- “The bird on the table at the end of the process should not be considered comparable,” the UK’s former shadow environment minister says. (Photo: Perdue chicken ’farm’ in the US)
Western Morning News | January 20, 2015
Government urged to protect interests of UK poultry farmers
Ministers have tonight been urged to stress the superior quality of UK poultry during trade negotiations between the European Union and United States
Liberal Democrat MP Roger Williams (Brecon and Radnorshire) said the Transatlantic Trade and Investment Partnership (TTIP) had the potential to be a “huge opportunity” for the industry.
But, he added, it also risked reducing the competitiveness of UK producers if the negotiations proceed on the basis the products are of an equivalent standard.
He told MPs during an adjournment debate in the Commons that the UK industry had made big strides in reducing environmental pollution, decreasing the use of antibiotics and in terms of training its workforce.
The former shadow environment minister added: “The bird on the table at the end of the process should not be considered comparable.”
He said the standard of meat was “by no means equivalent”, adding that the potential equivalence within the TTIP negotiations was a cause of “tremendous concern”.
To protect against this, Mr Williams urged the Government to send that message clearly to both the European Commission and the US, to stress the importance of negotiating poultry on its merit and insist free trade was a “two-way street”.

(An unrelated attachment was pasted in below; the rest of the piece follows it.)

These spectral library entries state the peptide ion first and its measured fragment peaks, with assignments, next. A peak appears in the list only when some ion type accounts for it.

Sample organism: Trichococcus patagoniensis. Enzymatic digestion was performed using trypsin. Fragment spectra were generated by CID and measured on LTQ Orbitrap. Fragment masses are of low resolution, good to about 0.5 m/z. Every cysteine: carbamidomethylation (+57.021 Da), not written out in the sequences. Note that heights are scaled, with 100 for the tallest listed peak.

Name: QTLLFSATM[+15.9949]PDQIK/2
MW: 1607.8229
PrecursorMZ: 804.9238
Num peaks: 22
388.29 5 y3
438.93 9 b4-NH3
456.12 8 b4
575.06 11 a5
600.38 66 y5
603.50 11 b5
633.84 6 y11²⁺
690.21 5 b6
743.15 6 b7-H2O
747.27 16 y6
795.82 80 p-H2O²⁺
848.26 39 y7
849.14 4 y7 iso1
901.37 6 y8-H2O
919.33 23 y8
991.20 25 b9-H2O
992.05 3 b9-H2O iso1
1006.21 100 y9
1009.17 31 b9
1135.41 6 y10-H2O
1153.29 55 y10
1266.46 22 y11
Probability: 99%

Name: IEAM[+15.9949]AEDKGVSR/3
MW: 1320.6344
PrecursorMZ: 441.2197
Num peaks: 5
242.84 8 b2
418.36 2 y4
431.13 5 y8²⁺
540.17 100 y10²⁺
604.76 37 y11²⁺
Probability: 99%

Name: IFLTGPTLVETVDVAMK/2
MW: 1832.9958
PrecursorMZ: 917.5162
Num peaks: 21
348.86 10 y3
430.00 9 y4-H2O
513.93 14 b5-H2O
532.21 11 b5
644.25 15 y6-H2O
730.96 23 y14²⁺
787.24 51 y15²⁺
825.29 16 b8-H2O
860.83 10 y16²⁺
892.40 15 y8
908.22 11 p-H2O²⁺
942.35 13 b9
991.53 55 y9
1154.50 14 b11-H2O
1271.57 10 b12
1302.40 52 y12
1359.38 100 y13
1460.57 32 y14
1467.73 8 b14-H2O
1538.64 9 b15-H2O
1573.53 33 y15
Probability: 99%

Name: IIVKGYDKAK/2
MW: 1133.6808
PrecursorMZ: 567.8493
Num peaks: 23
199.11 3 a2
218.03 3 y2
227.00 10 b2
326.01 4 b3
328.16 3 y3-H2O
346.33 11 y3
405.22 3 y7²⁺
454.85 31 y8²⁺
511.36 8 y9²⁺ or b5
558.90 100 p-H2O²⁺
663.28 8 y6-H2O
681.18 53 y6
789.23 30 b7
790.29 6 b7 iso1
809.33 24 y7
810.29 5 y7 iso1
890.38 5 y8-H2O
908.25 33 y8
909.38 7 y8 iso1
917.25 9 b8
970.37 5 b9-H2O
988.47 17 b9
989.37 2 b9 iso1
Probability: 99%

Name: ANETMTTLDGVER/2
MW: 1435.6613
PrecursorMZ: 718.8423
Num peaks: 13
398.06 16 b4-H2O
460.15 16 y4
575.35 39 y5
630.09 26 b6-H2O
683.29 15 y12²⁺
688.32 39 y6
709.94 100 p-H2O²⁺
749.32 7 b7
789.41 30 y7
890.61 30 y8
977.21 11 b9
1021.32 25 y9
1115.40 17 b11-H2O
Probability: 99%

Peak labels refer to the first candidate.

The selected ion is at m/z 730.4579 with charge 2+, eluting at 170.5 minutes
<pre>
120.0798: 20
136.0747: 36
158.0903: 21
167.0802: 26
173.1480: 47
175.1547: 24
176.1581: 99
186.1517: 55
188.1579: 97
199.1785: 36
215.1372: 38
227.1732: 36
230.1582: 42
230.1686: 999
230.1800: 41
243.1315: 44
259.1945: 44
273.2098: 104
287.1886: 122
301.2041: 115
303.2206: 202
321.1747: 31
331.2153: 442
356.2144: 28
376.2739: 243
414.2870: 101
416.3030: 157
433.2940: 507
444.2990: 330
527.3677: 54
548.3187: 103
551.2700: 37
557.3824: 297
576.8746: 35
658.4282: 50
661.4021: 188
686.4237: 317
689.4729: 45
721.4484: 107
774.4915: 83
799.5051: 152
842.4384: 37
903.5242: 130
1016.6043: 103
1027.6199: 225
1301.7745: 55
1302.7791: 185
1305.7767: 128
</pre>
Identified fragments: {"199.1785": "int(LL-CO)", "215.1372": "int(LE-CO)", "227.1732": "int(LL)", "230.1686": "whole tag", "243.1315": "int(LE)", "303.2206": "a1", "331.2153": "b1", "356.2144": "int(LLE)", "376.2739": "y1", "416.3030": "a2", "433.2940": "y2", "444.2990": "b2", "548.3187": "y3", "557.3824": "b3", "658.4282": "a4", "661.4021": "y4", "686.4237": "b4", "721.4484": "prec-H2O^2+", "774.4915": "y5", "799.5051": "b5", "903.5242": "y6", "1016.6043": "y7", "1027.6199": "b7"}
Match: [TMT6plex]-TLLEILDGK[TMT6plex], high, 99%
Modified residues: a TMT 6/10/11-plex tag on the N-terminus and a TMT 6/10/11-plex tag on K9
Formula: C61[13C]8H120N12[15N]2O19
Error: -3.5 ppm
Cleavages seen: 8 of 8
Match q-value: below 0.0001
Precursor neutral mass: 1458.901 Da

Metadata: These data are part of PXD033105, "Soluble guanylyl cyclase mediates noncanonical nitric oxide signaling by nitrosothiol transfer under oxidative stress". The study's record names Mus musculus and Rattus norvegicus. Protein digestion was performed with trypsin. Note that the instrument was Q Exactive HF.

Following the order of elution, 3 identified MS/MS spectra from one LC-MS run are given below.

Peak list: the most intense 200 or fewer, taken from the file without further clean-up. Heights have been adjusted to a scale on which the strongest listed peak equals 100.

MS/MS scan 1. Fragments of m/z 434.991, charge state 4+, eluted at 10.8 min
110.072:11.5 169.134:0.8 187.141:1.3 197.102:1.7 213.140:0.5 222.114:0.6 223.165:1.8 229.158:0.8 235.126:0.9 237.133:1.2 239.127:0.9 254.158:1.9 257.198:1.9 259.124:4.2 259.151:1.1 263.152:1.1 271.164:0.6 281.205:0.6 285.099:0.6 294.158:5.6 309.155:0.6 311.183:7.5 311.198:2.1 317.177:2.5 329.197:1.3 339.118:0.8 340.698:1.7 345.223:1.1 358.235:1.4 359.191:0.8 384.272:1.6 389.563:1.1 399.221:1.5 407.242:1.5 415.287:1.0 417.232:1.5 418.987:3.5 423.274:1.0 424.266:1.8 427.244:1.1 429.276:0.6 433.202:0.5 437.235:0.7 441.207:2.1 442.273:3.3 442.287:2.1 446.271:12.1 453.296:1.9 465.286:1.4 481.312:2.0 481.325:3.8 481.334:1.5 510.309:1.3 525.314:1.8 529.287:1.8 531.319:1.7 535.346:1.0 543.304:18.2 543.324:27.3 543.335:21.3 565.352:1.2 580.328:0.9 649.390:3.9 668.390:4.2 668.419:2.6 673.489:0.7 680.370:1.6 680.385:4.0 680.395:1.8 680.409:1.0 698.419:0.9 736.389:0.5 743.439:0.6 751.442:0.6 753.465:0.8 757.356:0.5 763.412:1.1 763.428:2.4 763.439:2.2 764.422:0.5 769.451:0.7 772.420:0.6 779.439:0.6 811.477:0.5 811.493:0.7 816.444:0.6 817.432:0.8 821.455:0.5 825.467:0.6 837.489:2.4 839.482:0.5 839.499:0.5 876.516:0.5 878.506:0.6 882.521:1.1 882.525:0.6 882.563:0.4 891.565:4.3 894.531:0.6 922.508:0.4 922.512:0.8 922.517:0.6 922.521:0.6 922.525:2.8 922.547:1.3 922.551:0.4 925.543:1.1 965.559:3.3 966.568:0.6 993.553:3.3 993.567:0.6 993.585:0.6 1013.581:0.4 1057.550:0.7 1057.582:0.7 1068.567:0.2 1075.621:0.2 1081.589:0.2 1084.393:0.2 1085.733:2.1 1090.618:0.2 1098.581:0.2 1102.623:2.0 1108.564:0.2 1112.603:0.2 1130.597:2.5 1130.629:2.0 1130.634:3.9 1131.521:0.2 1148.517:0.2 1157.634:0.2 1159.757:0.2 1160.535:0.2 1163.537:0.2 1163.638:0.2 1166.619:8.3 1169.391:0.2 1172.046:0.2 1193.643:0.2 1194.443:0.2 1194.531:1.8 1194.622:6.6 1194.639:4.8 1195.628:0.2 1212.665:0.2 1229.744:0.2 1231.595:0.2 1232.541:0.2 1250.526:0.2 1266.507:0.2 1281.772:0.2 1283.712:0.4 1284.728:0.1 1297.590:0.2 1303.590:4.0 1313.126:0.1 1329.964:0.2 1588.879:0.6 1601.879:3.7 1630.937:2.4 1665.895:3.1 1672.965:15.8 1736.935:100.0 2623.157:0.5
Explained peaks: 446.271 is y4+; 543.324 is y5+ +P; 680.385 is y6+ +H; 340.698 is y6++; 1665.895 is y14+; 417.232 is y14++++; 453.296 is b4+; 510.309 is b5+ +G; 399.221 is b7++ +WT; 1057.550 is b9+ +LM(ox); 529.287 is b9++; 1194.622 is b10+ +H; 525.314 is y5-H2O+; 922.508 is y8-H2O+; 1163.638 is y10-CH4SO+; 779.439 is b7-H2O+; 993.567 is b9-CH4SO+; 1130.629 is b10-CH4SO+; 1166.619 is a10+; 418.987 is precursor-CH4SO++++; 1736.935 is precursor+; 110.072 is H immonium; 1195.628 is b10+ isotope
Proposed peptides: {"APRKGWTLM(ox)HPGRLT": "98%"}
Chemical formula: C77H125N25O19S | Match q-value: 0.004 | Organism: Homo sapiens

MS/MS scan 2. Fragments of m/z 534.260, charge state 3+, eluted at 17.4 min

Mr Williams added: “It must also be about real opportunities for UK producers to export in significant volumes to the US.”
Food and farming minister George Eustice said the poultry industry was vital to the UK economy, supporting around 73,000 jobs and contributing £3.3 billion annually to GDP.
Securing an ambitious deal in the TTIP was therefore very much a priority for the Government, he added.
He pointed out deals had previously been achieved, for example with Canada, and asked why a similar arrangement could not be reached with the US.
He said the different approaches were “not insurmountable” and reminded MPs that the UK already imports quite a lot of food from the US which is required to meet EU standards.
The Government would not approve a deal that undermined the UK’s food safety standards, he insisted, and suggested the UK could lead the way in raising international standards.
As a bilateral trade agreement, the TTIP aims to reduce regulatory barriers to trade for big business, such as food safety law and environmental legislation.